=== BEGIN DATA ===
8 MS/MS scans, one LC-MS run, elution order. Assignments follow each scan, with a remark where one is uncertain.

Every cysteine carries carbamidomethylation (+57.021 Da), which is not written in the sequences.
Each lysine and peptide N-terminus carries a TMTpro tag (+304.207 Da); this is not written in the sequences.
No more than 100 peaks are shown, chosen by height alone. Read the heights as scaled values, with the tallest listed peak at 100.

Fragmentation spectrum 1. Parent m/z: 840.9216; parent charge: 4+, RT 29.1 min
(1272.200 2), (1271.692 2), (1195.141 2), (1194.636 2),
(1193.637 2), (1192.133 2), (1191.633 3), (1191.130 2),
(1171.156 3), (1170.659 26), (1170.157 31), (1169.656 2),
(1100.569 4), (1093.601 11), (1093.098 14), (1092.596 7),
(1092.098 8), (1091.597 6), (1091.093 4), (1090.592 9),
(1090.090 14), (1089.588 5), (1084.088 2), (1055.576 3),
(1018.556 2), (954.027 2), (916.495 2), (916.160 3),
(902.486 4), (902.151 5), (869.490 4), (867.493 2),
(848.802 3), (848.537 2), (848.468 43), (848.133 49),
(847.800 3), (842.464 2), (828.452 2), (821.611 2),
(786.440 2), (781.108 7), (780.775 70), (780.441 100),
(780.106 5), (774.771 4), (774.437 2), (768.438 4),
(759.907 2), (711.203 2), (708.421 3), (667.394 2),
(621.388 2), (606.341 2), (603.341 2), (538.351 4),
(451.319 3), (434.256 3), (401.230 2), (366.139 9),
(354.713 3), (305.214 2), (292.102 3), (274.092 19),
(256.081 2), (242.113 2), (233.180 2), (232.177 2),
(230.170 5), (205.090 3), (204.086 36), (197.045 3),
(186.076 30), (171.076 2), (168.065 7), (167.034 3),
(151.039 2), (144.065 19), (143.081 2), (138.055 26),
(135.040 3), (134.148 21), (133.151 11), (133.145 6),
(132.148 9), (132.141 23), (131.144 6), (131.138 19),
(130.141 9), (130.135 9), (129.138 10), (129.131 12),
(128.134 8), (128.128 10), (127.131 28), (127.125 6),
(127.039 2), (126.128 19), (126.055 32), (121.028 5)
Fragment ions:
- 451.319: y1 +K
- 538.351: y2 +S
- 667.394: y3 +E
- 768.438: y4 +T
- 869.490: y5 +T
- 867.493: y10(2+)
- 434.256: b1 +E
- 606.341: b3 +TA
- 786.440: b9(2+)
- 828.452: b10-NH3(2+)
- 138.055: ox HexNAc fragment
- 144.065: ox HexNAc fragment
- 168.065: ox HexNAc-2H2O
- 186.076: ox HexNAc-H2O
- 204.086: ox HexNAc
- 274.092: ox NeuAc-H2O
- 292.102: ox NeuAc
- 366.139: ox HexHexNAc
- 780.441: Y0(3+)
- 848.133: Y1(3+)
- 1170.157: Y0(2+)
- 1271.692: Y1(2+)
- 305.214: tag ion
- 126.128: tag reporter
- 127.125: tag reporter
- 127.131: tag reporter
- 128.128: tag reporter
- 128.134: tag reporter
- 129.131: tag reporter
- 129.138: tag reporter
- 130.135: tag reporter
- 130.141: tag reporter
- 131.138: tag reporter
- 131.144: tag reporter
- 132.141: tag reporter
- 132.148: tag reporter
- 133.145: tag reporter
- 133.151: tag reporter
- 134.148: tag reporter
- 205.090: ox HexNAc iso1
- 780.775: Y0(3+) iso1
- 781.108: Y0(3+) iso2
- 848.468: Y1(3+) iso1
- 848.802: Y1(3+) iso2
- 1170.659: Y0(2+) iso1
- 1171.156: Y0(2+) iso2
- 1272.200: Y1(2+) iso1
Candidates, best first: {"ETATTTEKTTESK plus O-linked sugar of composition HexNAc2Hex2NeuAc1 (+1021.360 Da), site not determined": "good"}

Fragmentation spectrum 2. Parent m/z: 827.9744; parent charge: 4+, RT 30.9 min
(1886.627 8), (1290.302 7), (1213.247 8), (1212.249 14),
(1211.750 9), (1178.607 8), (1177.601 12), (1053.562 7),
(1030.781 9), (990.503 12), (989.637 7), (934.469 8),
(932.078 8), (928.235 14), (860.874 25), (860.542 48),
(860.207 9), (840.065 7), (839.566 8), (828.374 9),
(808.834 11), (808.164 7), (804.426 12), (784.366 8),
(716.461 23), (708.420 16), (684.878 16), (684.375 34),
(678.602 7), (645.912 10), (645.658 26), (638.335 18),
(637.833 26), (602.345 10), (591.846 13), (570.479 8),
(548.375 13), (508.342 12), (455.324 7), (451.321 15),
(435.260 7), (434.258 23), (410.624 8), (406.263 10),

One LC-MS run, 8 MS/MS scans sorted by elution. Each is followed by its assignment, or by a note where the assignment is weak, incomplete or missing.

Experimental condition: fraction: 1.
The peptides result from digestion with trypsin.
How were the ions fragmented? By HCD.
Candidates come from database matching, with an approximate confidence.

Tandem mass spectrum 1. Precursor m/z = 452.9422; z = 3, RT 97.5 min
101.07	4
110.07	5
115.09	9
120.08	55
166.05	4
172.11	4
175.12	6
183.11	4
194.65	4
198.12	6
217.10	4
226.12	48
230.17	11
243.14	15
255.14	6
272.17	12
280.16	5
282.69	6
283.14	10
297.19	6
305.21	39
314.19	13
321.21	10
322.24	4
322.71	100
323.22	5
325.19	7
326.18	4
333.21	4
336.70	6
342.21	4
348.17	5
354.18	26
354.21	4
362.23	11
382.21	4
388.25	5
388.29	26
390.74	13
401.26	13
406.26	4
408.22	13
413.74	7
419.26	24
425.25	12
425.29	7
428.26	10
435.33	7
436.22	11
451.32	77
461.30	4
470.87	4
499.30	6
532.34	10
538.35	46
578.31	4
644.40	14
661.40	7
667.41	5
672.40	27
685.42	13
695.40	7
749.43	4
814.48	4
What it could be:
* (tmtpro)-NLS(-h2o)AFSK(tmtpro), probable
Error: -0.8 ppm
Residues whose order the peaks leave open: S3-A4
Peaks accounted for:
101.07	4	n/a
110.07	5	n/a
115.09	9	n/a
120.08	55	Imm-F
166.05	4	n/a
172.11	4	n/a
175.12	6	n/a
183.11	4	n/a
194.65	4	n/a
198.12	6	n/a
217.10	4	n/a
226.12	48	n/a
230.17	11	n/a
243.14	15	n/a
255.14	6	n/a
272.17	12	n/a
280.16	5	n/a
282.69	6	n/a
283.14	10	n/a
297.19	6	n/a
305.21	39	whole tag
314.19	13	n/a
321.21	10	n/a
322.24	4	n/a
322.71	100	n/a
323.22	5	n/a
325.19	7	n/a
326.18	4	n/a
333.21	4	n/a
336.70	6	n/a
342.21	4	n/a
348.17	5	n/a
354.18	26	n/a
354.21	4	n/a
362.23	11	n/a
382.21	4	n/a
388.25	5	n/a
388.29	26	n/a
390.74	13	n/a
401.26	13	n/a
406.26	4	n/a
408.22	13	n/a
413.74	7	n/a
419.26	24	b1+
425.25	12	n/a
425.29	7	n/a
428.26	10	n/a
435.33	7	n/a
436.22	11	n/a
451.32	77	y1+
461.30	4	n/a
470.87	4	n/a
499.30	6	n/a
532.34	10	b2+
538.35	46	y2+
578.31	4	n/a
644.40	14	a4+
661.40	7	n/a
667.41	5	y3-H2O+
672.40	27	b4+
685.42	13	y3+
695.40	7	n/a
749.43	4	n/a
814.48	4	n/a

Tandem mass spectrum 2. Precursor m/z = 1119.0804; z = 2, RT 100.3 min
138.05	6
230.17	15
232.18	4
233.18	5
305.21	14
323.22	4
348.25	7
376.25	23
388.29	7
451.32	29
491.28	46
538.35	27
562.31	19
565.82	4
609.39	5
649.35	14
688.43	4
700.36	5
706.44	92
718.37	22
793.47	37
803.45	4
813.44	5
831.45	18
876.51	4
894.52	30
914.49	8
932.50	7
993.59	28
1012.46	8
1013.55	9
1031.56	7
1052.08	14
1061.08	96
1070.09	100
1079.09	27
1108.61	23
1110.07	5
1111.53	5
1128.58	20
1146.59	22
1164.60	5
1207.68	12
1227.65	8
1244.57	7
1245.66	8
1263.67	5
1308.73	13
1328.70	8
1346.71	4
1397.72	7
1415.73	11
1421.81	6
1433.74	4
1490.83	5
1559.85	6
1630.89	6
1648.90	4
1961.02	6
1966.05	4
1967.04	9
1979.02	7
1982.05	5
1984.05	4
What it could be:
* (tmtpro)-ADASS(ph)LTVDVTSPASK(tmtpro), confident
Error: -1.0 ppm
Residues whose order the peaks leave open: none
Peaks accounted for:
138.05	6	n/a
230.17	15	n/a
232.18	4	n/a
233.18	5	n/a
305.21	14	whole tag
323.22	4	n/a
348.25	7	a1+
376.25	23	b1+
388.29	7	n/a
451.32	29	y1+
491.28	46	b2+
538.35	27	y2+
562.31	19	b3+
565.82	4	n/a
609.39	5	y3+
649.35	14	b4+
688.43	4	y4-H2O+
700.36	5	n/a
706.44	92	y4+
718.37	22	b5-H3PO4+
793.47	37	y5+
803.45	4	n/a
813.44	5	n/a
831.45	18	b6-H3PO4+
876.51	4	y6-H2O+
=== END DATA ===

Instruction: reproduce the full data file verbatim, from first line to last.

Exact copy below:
8 MS/MS scans, one LC-MS run, elution order. Assignments follow each scan, with a remark where one is uncertain.

Every cysteine carries carbamidomethylation (+57.021 Da), which is not written in the sequences.
Each lysine and peptide N-terminus carries a TMTpro tag (+304.207 Da); this is not written in the sequences.
No more than 100 peaks are shown, chosen by height alone. Read the heights as scaled values, with the tallest listed peak at 100.

Fragmentation spectrum 1. Parent m/z: 840.9216; parent charge: 4+, RT 29.1 min
(1272.200 2), (1271.692 2), (1195.141 2), (1194.636 2),
(1193.637 2), (1192.133 2), (1191.633 3), (1191.130 2),
(1171.156 3), (1170.659 26), (1170.157 31), (1169.656 2),
(1100.569 4), (1093.601 11), (1093.098 14), (1092.596 7),
(1092.098 8), (1091.597 6), (1091.093 4), (1090.592 9),
(1090.090 14), (1089.588 5), (1084.088 2), (1055.576 3),
(1018.556 2), (954.027 2), (916.495 2), (916.160 3),
(902.486 4), (902.151 5), (869.490 4), (867.493 2),
(848.802 3), (848.537 2), (848.468 43), (848.133 49),
(847.800 3), (842.464 2), (828.452 2), (821.611 2),
(786.440 2), (781.108 7), (780.775 70), (780.441 100),
(780.106 5), (774.771 4), (774.437 2), (768.438 4),
(759.907 2), (711.203 2), (708.421 3), (667.394 2),
(621.388 2), (606.341 2), (603.341 2), (538.351 4),
(451.319 3), (434.256 3), (401.230 2), (366.139 9),
(354.713 3), (305.214 2), (292.102 3), (274.092 19),
(256.081 2), (242.113 2), (233.180 2), (232.177 2),
(230.170 5), (205.090 3), (204.086 36), (197.045 3),
(186.076 30), (171.076 2), (168.065 7), (167.034 3),
(151.039 2), (144.065 19), (143.081 2), (138.055 26),
(135.040 3), (134.148 21), (133.151 11), (133.145 6),
(132.148 9), (132.141 23), (131.144 6), (131.138 19),
(130.141 9), (130.135 9), (129.138 10), (129.131 12),
(128.134 8), (128.128 10), (127.131 28), (127.125 6),
(127.039 2), (126.128 19), (126.055 32), (121.028 5)
Fragment ions:
- 451.319: y1 +K
- 538.351: y2 +S
- 667.394: y3 +E
- 768.438: y4 +T
- 869.490: y5 +T
- 867.493: y10(2+)
- 434.256: b1 +E
- 606.341: b3 +TA
- 786.440: b9(2+)
- 828.452: b10-NH3(2+)
- 138.055: ox HexNAc fragment
- 144.065: ox HexNAc fragment
- 168.065: ox HexNAc-2H2O
- 186.076: ox HexNAc-H2O
- 204.086: ox HexNAc
- 274.092: ox NeuAc-H2O
- 292.102: ox NeuAc
- 366.139: ox HexHexNAc
- 780.441: Y0(3+)
- 848.133: Y1(3+)
- 1170.157: Y0(2+)
- 1271.692: Y1(2+)
- 305.214: tag ion
- 126.128: tag reporter
- 127.125: tag reporter
- 127.131: tag reporter
- 128.128: tag reporter
- 128.134: tag reporter
- 129.131: tag reporter
- 129.138: tag reporter
- 130.135: tag reporter
- 130.141: tag reporter
- 131.138: tag reporter
- 131.144: tag reporter
- 132.141: tag reporter
- 132.148: tag reporter
- 133.145: tag reporter
- 133.151: tag reporter
- 134.148: tag reporter
- 205.090: ox HexNAc iso1
- 780.775: Y0(3+) iso1
- 781.108: Y0(3+) iso2
- 848.468: Y1(3+) iso1
- 848.802: Y1(3+) iso2
- 1170.659: Y0(2+) iso1
- 1171.156: Y0(2+) iso2
- 1272.200: Y1(2+) iso1
Candidates, best first: {"ETATTTEKTTESK plus O-linked sugar of composition HexNAc2Hex2NeuAc1 (+1021.360 Da), site not determined": "good"}

Fragmentation spectrum 2. Parent m/z: 827.9744; parent charge: 4+, RT 30.9 min
(1886.627 8), (1290.302 7), (1213.247 8), (1212.249 14),
(1211.750 9), (1178.607 8), (1177.601 12), (1053.562 7),
(1030.781 9), (990.503 12), (989.637 7), (934.469 8),
(932.078 8), (928.235 14), (860.874 25), (860.542 48),
(860.207 9), (840.065 7), (839.566 8), (828.374 9),
(808.834 11), (808.164 7), (804.426 12), (784.366 8),
(716.461 23), (708.420 16), (684.878 16), (684.375 34),
(678.602 7), (645.912 10), (645.658 26), (638.335 18),
(637.833 26), (602.345 10), (591.846 13), (570.479 8),
(548.375 13), (508.342 12), (455.324 7), (451.321 15),
(435.260 7), (434.258 23), (410.624 8), (406.263 10),

One LC-MS run, 8 MS/MS scans sorted by elution. Each is followed by its assignment, or by a note where the assignment is weak, incomplete or missing.

Experimental condition: fraction: 1.
The peptides result from digestion with trypsin.
How were the ions fragmented? By HCD.
Candidates come from database matching, with an approximate confidence.

Tandem mass spectrum 1. Precursor m/z = 452.9422; z = 3, RT 97.5 min
101.07	4
110.07	5
115.09	9
120.08	55
166.05	4
172.11	4
175.12	6
183.11	4
194.65	4
198.12	6
217.10	4
226.12	48
230.17	11
243.14	15
255.14	6
272.17	12
280.16	5
282.69	6
283.14	10
297.19	6
305.21	39
314.19	13
321.21	10
322.24	4
322.71	100
323.22	5
325.19	7
326.18	4
333.21	4
336.70	6
342.21	4
348.17	5
354.18	26
354.21	4
362.23	11
382.21	4
388.25	5
388.29	26
390.74	13
401.26	13
406.26	4
408.22	13
413.74	7
419.26	24
425.25	12
425.29	7
428.26	10
435.33	7
436.22	11
451.32	77
461.30	4
470.87	4
499.30	6
532.34	10
538.35	46
578.31	4
644.40	14
661.40	7
667.41	5
672.40	27
685.42	13
695.40	7
749.43	4
814.48	4
What it could be:
* (tmtpro)-NLS(-h2o)AFSK(tmtpro), probable
Error: -0.8 ppm
Residues whose order the peaks leave open: S3-A4
Peaks accounted for:
101.07	4	n/a
110.07	5	n/a
115.09	9	n/a
120.08	55	Imm-F
166.05	4	n/a
172.11	4	n/a
175.12	6	n/a
183.11	4	n/a
194.65	4	n/a
198.12	6	n/a
217.10	4	n/a
226.12	48	n/a
230.17	11	n/a
243.14	15	n/a
255.14	6	n/a
272.17	12	n/a
280.16	5	n/a
282.69	6	n/a
283.14	10	n/a
297.19	6	n/a
305.21	39	whole tag
314.19	13	n/a
321.21	10	n/a
322.24	4	n/a
322.71	100	n/a
323.22	5	n/a
325.19	7	n/a
326.18	4	n/a
333.21	4	n/a
336.70	6	n/a
342.21	4	n/a
348.17	5	n/a
354.18	26	n/a
354.21	4	n/a
362.23	11	n/a
382.21	4	n/a
388.25	5	n/a
388.29	26	n/a
390.74	13	n/a
401.26	13	n/a
406.26	4	n/a
408.22	13	n/a
413.74	7	n/a
419.26	24	b1+
425.25	12	n/a
425.29	7	n/a
428.26	10	n/a
435.33	7	n/a
436.22	11	n/a
451.32	77	y1+
461.30	4	n/a
470.87	4	n/a
499.30	6	n/a
532.34	10	b2+
538.35	46	y2+
578.31	4	n/a
644.40	14	a4+
661.40	7	n/a
667.41	5	y3-H2O+
672.40	27	b4+
685.42	13	y3+
695.40	7	n/a
749.43	4	n/a
814.48	4	n/a

Tandem mass spectrum 2. Precursor m/z = 1119.0804; z = 2, RT 100.3 min
138.05	6
230.17	15
232.18	4
233.18	5
305.21	14
323.22	4
348.25	7
376.25	23
388.29	7
451.32	29
491.28	46
538.35	27
562.31	19
565.82	4
609.39	5
649.35	14
688.43	4
700.36	5
706.44	92
718.37	22
793.47	37
803.45	4
813.44	5
831.45	18
876.51	4
894.52	30
914.49	8
932.50	7
993.59	28
1012.46	8
1013.55	9
1031.56	7
1052.08	14
1061.08	96
1070.09	100
1079.09	27
1108.61	23
1110.07	5
1111.53	5
1128.58	20
1146.59	22
1164.60	5
1207.68	12
1227.65	8
1244.57	7
1245.66	8
1263.67	5
1308.73	13
1328.70	8
1346.71	4
1397.72	7
1415.73	11
1421.81	6
1433.74	4
1490.83	5
1559.85	6
1630.89	6
1648.90	4
1961.02	6
1966.05	4
1967.04	9
1979.02	7
1982.05	5
1984.05	4
What it could be:
* (tmtpro)-ADASS(ph)LTVDVTSPASK(tmtpro), confident
Error: -1.0 ppm
Residues whose order the peaks leave open: none
Peaks accounted for:
138.05	6	n/a
230.17	15	n/a
232.18	4	n/a
233.18	5	n/a
305.21	14	whole tag
323.22	4	n/a
348.25	7	a1+
376.25	23	b1+
388.29	7	n/a
451.32	29	y1+
491.28	46	b2+
538.35	27	y2+
562.31	19	b3+
565.82	4	n/a
609.39	5	y3+
649.35	14	b4+
688.43	4	y4-H2O+
700.36	5	n/a
706.44	92	y4+
718.37	22	b5-H3PO4+
793.47	37	y5+
803.45	4	n/a
813.44	5	n/a
831.45	18	b6-H3PO4+
876.51	4	y6-H2O+